"I really like your school because of x,y,z. You offered me X$, making your COA Y$. This other school COA is Z$. This other school offers me all of this, making me more torn in my decision. I'm hoping I qualify for more money to offset these considerations. Thank you so much and your school is amazing."
Or something like that...
« on: March 27, 2014, 06:51:14 PM »
Also, have you negotiated with the schools for $? For example, you could make a strong case to stetson for way more money using FSU's offer, even with no schoalrships from them. As I pointed out, with your scholarship, Stetson is the same cost. However, FSU is faaarr stronger than Stetson in almost every way. You could probably squeeze out serious cash out of them.
« on: March 27, 2014, 06:45:17 PM »
Just off of this info., I'd personally would do FSU. The end costs will approximately be the same.
FSU total cost of attendance = 120kish. Stetson total COA = 180kish. Stetson COA after your scholarship = 120kish.
FSU > Stetson, especially in Florida.
Unless UM offers you significant money AND you know you want to live in Miami, I'd pick FSU over it. I'd turn down Stetson and Barry.
Now, UF and FSU are pretty much equal. UF is a little cheaper and has a little more pull in southern/eastern florida. FSU is a little more expensive, but has the obvious benefit of being in the state capital and will help you out for jobs in the gulf.
In sum, I would be torn between FSU and UF. If you don't really care about the region of Florida you end up working in, I would go to the one that is cheaper. You should also visit the schools. You may find that the "vibe" of the more expensive is far worth the extra cash.
« on: March 25, 2014, 12:37:29 AM »
Yikes... well, thats a difference. I honestly have no idea... I would defer to the judgement of others on this one.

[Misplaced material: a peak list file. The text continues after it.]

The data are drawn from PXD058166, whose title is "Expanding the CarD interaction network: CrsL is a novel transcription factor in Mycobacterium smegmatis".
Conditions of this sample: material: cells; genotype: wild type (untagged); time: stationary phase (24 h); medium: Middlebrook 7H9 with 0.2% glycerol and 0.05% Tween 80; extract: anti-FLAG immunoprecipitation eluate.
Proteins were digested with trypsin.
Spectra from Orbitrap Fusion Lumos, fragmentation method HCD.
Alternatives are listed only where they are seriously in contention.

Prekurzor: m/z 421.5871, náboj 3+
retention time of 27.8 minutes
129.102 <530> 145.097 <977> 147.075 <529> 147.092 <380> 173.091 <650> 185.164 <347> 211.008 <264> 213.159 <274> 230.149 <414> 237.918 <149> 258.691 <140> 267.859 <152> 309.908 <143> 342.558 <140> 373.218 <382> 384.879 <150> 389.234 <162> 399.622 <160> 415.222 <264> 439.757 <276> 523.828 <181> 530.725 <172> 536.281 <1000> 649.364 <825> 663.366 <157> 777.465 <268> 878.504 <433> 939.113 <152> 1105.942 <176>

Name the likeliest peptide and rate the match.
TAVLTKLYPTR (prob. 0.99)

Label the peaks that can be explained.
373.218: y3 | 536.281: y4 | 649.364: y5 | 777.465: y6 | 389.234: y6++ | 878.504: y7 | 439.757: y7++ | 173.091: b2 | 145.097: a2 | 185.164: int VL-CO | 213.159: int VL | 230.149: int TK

Thats said, if I were forced to pick one or the other just on these facts, I would probably go with UMinn. But I may be wrong.
« on: March 16, 2014, 10:56:48 AM »
Maintain you are amazing. You say you don't know anything about these law schools, but you comment any way.
« on: March 15, 2014, 10:45:25 AM »
When evaluating schools...http://www.lawschooltransparency.comhttp://www.lawschoolpredictor.com
1) Scholarship money in of itself is not enough information. You have to deduct that from the total cost of attendance, creating your effective COA. The effective COA is what you want to compare. ex: school A gives you 100k while school B gives you 25 k. School A sounds amazing right now... however, if school A COA is 250k and school B COA is 50k, school B is 125k cheaper than school A.
2) General employment stats are also not enough information to base a decision on. You need to find out what % of grads are a) finding work in the region you want to work in; and b) finding work in the legal sector you want to work in. It is also beneficial to factor in information like total full-time long term % employed, underemployed, un-employed and still seeking work, % that snag clerkships, business work, advanced degrees, biglaw, public interest, etc. You may find that the "lesser" school is nominally the same as the "better" school.
3) You also want to compare realistic
salary expectations for each school given the legal sector and region you want to work in. Also keep in mind any loan repayment programs that the schools may offer you.
4) It may also be beneficial to compare a realistic projection of how well you will do in the law school (class rank). Law schools are, to some extent, doing this already when evaluating your file. The LSAT and GPA are strong predictors for your performance as a 1L. You should take advantage of this as well. Check out law school predictor. You can find out the % of ppl that are at or below your LSAT/GPA combo. This is a loose
prediction for your class rank. Also, as the LSAT has a 3 point standard deviation, input your upper and lower lsat band. Do the same for your GPA. You can then find out where you are under a best case and worst case scenario, and then expect to be somewhere in between.
5) Also compare things like environment, grading policies/curves, program concentrations, campus offering, network, etc.
6) You should then use all of this information to project a worst, best, and realistic case scenario for yourself at each school after you graduate. You want to find out how long it would take you to get out of your debt at either school.
So to answer your question, you want to go to the school that will satisfy your realistic goals while offering you a manageable debt load. You may find that both schools will get you this goal, however, the lower ranked one will allow you to get out of debt far quicker. Likewise, perhaps the higher ranked school offers you the ability to pay back the higher debt far quicker, and so maybe thatís the better option?
In the end, you need to do a lot more homework. Have realistic expectations, which requires you to see the entire picture, not just a number on US News Ranking.